Of Tamarind and Titlis

I'm sure most of you are wondering what Tamarind and Titlis have in common, or, if this is yet another quiz to buy time before my next travelogue post. The answer to the quiz is here, in case you missed it; as for Tamarind and Titlis, they have absolutely nothing in common. One is found in multiple instances in tropical and warm climes; the other manifests itself in a single occurrence at 10,000ft in the Swiss Alps. One can be used to make a delectably tangy chutney; hanging out at the other in winter will freeze all thoughts, immediately.

Before I hit you with my pictures of Titlis and Engelberg, I would like to thank you for all your reassuring feedback that too much other stuff rocks as much as Indian food does! For those of you who want the recipe for my tamarind chutney, I'll spare you the scrolling down: take me to the recipe already!


Titlis is the highest peak in the Urner Alps of Switzerland. My first thought was: only 10K ft and that makes it the highest peak? Seriously? I hiked up to a little over 12K ft on my birthday! We have so many fourteeners in our Rockies, one of which is in my daily view, so I wasn't expecting anything spectacular. I couldn't have been more wrong.

Titlis soon turned into something more than just another peak in the Swiss Alps. It became a little bit of a pilgrimage when my husband told us that his father had taken a ride to the top of the mountain in the cable car in the early 1970s. The first cable car went up in 1967 and now, it is a revolving cable car that takes you up to what seems like a world from another planet.

The revolving cable car, Rotair, offers fabulous views of the mountains. If you are afraid of heights, it's more than a little overwhelming, especially when the hand-rail disappears as you s-l-o-w-l-y move past the doors. At that point, the doors seem much wider than they appeared to be when you set foot into the cable car. It also happens at least twice and can be sheer torture or hilarious, depending on where you are standing, of course.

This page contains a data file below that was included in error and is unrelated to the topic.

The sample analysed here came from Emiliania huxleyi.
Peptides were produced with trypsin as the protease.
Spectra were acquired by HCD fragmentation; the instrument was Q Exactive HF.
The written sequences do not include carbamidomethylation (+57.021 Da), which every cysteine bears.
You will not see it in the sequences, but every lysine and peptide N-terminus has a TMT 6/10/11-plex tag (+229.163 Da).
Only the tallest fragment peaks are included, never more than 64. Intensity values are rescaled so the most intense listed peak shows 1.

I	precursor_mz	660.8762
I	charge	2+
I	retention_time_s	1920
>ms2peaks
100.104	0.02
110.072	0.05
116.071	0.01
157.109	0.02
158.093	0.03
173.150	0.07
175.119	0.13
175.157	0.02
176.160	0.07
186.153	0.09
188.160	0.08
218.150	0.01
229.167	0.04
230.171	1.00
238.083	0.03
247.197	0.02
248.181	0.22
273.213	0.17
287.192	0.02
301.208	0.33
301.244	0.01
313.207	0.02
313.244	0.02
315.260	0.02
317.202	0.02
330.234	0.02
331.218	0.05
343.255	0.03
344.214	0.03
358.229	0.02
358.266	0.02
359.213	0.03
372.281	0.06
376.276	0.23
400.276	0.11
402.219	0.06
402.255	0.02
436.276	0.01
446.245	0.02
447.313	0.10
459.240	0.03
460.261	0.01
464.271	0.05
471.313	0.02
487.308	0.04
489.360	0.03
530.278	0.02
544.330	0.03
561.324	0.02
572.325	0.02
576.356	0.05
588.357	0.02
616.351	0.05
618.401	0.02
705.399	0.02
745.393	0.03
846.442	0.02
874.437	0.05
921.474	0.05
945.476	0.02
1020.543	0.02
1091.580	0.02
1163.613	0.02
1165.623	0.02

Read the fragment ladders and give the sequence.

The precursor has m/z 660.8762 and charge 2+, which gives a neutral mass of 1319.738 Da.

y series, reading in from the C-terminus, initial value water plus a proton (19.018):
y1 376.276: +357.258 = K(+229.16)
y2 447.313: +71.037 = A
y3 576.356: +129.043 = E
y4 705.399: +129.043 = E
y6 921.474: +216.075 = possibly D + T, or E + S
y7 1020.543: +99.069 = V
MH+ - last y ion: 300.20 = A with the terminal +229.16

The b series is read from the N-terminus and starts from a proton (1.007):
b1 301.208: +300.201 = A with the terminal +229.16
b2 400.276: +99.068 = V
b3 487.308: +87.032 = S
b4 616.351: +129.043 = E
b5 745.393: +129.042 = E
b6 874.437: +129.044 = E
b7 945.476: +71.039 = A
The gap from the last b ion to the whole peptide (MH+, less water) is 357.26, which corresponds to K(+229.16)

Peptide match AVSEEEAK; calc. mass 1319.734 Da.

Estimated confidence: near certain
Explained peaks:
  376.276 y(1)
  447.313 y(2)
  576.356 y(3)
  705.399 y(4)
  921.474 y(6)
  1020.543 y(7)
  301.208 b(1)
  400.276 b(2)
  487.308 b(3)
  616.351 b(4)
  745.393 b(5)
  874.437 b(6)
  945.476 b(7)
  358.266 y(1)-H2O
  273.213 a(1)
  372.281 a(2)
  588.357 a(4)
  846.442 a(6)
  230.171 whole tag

We spent a day at the Engelberg-Titlis Ski Resort. While the rest of my family made attempts to ski, I walked around the resort in increasing wind and snow and then settled down to a very expensive espresso in the meagre café at the resort.

Brook at Engelberg
Little traipsing brook outside the ski resort

Even though we had given up hope of seeing any peak, not just Titlis, we took the ride, changing cable cars twice to finally board the revolving Rotair. As we ascended, the thick cloud cover parted like magic to reveal just a hint of the glory that awaited us. I had to hold my breath because I have not seen anything as stunning before!

Dramatic Peaks
Peaking through the clouds

Once at the Titlis Station, it was very clear why the café at the base of the slopes was so pathetic in its offerings. The idea is to lure people up to the restaurants at 10,000ft, especially to the highest bar in Europe, the Ofen Bar. We were out of luck though as every one of the four restaurants was closing for the day when we finally reached the summit. The light started changing quickly and I braved the winds to get a shot of the sun before it disappeared behind the mountains.

The sun did flare
The sun did flare

The 6,500ft descent to the resort was even more spectacular as the peaks took turns lighting up and glowing in the setting sun.

An Alpine sunset
An Alpine sunset

The rest of my pictures are in this slideshow, including three interesting signs in Hindi. I didn't know whether to laugh or to cry when I saw them. Since the Alps are a very popular destination to shoot Bollywood movies, perhaps they felt the need for those signs - especially the one in the restroom that tells you to sit down, and how! I do wonder which translation service they used for the other two signs.

It was hilarious getting a taste of India in the Swiss Alps! Which makes this segue into the recipe that much easier.

Tamarind Chutney


I have a very basic recipe for tamarind chutney that I serve with samosas. I thin it out a tad and use it in chaat, like dahi batata sev puri, ragda patties, and pani puri.